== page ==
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Lastly, one of the most useful things we can do with methods in our code is return a value from a method. This allows us to use a method to perform an action or calculation that results in a single value that we can use elsewhere in our code. We can even use these method calls just like we use variables in other arithmetic expressions. Let’s take a look at how that works.

Returning a Value

To return a value from a method in Java, we use the special keyword return, followed by an expression representing the value we’d like to return. We must also declare the type of that value in our method declaration, taking the place of the void keyword we’ve been using up to this point.

Here’s an example program showing how to use the return keyword and store that returned value in a variable.

public class Return{
    public static void main(String[] args){
        int returnValue = last(1, 3, 5, 7, 9);
        System.out.println(returnValue);  // 9
    static int last(int ... items){
        if(items.length > 0){
            return items[items.length - 1];
        return -1;

Let’s review this program carefully to see what parts of the program are important for returning a value:

  1. First, instead of void, we use the keyword int in the declaration of our last() method, static int last(int ... items). This is because the method must return a value with the type int.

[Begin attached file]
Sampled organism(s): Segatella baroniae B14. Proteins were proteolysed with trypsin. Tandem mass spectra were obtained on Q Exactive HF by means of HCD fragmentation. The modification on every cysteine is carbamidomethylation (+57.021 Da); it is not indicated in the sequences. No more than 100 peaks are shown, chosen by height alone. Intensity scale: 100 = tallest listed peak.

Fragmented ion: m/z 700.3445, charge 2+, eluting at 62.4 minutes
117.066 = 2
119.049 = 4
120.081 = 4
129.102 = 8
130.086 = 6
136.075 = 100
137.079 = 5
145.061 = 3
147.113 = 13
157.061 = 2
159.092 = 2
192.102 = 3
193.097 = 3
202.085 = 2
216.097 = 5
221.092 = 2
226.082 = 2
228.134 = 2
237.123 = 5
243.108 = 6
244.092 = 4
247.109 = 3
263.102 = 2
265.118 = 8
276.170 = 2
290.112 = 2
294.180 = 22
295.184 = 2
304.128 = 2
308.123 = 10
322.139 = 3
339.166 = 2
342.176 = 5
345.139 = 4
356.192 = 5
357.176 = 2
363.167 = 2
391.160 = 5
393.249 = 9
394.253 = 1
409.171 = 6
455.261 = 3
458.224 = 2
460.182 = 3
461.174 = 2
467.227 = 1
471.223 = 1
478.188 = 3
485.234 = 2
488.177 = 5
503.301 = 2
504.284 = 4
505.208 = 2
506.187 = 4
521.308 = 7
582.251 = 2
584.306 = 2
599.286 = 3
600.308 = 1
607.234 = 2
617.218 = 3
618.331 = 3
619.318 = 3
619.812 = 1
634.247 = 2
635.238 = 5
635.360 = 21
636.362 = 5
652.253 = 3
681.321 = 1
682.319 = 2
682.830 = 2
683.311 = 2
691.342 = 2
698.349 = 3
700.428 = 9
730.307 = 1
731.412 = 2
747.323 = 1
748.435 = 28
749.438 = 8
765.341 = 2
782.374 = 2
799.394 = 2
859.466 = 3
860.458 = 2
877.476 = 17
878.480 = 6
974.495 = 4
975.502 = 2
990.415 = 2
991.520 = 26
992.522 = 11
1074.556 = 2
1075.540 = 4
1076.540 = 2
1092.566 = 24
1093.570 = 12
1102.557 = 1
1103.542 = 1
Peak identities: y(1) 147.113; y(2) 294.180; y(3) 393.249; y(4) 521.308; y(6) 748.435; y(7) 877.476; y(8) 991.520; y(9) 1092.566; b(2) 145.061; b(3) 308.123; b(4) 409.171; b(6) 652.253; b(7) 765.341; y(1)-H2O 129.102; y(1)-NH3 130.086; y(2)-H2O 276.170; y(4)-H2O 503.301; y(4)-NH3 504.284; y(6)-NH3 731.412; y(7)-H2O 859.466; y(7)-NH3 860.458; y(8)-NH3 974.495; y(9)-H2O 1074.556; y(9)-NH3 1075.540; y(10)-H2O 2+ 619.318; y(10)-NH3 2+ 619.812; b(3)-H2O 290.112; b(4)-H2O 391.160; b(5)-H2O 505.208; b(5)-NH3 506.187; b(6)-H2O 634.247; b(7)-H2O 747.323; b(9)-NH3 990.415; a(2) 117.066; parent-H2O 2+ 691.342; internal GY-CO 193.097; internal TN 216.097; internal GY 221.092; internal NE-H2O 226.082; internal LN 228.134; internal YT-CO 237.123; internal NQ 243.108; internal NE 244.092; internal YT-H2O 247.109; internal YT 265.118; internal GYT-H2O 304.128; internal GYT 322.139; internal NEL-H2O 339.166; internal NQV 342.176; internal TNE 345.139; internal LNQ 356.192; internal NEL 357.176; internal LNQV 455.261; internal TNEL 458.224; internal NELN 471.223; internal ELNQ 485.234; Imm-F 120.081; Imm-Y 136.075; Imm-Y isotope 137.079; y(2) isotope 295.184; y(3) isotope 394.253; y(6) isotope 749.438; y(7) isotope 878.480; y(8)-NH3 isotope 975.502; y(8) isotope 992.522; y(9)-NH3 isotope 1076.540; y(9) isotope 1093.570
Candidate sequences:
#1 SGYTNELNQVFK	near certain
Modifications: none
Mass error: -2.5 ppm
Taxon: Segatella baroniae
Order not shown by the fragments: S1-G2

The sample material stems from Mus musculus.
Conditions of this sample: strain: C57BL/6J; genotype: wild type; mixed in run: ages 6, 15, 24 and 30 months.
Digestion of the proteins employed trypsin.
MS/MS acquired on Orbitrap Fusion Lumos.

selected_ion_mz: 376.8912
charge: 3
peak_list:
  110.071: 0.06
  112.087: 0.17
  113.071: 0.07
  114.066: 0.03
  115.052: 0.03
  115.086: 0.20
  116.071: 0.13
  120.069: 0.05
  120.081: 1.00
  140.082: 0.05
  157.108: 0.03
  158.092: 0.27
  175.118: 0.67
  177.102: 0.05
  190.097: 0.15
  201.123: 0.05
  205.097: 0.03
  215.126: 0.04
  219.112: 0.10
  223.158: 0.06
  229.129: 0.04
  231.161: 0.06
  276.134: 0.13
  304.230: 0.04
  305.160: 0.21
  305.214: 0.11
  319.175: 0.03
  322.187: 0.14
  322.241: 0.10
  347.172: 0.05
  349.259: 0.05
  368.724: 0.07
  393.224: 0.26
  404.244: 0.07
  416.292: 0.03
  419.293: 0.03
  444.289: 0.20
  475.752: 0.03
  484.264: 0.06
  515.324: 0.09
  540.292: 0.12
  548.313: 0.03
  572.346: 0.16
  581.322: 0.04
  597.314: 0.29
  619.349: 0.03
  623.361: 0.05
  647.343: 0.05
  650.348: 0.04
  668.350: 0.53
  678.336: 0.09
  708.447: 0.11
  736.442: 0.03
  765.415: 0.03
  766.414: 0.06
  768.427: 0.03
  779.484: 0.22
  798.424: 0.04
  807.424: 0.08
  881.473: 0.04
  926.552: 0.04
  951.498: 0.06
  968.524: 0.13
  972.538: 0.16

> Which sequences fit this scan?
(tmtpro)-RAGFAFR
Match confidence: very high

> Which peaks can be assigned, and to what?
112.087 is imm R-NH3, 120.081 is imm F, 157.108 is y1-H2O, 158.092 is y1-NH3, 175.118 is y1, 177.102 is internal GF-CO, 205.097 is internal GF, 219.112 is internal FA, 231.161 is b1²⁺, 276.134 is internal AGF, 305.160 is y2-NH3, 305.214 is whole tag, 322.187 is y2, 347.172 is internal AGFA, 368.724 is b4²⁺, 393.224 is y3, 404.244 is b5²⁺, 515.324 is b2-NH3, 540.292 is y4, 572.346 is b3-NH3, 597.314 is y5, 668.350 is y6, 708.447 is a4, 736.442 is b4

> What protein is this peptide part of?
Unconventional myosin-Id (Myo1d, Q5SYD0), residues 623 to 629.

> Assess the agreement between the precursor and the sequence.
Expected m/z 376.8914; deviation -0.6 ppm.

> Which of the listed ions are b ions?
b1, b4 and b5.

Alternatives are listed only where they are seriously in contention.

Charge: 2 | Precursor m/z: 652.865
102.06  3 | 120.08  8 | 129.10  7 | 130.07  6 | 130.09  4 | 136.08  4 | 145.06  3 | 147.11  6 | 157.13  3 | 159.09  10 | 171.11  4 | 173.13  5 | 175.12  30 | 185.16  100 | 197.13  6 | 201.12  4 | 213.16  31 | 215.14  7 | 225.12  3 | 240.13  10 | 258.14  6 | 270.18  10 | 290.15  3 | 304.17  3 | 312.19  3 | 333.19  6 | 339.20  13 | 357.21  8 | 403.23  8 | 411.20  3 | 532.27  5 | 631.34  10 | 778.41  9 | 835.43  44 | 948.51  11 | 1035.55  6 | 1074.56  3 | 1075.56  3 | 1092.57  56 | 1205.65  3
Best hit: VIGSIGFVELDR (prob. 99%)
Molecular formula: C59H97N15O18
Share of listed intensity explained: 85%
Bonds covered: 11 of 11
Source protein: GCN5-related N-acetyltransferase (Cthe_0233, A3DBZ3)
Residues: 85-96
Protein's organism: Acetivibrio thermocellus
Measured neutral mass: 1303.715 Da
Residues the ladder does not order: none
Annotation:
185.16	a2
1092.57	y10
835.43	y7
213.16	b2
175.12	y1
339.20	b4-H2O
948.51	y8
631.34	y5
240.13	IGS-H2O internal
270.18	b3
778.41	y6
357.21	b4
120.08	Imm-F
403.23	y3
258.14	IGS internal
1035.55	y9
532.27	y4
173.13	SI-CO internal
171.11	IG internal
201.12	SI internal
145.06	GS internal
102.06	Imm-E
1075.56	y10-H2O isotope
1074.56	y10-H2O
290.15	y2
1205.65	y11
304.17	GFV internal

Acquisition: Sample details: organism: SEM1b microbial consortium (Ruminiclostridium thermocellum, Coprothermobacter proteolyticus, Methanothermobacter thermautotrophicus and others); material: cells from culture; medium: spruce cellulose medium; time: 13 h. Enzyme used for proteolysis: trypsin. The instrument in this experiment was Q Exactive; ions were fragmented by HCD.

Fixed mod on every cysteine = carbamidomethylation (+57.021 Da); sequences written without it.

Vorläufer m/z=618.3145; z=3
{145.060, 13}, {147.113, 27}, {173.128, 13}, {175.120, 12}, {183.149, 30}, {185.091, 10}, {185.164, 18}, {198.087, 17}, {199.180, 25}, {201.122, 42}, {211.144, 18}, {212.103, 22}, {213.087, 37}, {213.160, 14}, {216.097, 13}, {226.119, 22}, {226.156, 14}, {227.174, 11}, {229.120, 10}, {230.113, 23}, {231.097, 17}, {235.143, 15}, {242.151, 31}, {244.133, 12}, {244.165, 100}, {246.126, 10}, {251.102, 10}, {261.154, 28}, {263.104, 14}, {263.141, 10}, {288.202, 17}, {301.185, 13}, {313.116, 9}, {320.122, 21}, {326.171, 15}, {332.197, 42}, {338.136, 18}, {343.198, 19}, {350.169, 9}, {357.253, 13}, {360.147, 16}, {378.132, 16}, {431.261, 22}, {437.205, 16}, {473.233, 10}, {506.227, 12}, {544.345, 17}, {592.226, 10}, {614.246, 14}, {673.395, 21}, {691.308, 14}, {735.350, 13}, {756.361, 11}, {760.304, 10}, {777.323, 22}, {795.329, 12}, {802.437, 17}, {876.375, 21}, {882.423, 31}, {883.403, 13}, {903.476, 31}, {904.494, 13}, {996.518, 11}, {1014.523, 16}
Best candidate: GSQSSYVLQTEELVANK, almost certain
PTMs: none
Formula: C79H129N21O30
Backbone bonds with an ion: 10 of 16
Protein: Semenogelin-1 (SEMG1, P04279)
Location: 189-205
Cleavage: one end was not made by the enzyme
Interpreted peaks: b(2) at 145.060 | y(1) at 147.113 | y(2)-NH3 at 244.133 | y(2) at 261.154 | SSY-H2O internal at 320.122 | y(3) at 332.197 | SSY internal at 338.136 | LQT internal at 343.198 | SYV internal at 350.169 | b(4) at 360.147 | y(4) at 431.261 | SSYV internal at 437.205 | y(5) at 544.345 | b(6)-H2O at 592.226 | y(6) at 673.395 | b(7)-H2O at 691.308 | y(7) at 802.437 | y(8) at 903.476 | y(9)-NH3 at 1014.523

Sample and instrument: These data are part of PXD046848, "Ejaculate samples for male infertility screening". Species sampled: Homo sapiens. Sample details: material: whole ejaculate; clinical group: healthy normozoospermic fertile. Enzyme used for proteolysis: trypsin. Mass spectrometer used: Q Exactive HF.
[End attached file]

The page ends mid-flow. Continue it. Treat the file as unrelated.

2. Inside of the method, we see two instances of the return keyword. Each instance is followed by a value or expression that results in an integer, which is then returned from the method. As soon as the method reaches a return keyword, it immediately stops executing and returns that value. So, if the items variable length parameter is empty, the method will return $-1$. Otherwise, it will return the last item in the items parameter.
  3. In the main() method, we see that we’ve included the method call to last() on the right-hand side of a variable assignment statement. So, once we reach that line of code, the program will call the last() method and store the returned value in the returnValue variable in main()

Compiler Messages

The Java compiler is a very crucial part of making sure that each method we create returns a value correctly. When we compile our code, the compiler checks to make sure that each method that includes a return type other than void will return a value along all code paths. That means that if one branch of an If-Else statement returns a value, then either the other branch or code below it should also return a value.

In addition, it will make sure that the type of the value returned matches the type that is expected by the method’s declaration.

Finally, just like every other variable assignment in Java, when we store the result of a method call in a variable, Java will also make sure that the variable storing the value has a type that is compatible with the type being returned from the method.

So, if we receive error messages from the Java compiler regarding invalid return types or values in our methods, we’ll need to carefully check our code to make sure we aren’t violating one of those rules.

Subsections of Return